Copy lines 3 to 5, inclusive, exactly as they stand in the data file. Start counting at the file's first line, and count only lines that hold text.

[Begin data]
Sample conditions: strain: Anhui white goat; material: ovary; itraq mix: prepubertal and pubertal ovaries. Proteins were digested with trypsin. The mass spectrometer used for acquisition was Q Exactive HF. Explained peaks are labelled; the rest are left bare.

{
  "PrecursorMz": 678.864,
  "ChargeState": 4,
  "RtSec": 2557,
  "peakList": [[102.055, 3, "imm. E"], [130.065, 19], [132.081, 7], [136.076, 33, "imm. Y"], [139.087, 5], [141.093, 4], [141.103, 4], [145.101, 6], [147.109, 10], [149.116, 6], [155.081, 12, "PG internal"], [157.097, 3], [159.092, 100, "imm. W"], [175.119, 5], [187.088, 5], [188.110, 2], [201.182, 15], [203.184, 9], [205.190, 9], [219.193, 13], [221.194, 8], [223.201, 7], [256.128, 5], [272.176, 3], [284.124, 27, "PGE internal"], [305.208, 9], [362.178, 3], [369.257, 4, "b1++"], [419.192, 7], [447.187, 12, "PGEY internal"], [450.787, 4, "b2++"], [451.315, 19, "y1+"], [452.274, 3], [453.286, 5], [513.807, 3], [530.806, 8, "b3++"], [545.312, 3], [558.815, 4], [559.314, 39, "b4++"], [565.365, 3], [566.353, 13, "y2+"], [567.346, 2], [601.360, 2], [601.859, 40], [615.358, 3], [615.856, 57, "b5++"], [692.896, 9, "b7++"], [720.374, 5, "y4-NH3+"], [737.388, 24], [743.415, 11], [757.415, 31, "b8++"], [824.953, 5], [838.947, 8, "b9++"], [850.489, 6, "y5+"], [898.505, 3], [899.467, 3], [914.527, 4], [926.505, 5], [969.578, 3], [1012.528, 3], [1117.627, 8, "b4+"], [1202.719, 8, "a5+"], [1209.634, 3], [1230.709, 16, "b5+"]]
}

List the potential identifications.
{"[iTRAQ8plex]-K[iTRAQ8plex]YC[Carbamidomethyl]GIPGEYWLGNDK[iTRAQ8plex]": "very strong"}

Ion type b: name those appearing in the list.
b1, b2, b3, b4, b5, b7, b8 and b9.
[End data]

  "PrecursorMz": 678.864,
  "ChargeState": 4,
  "RtSec": 2557,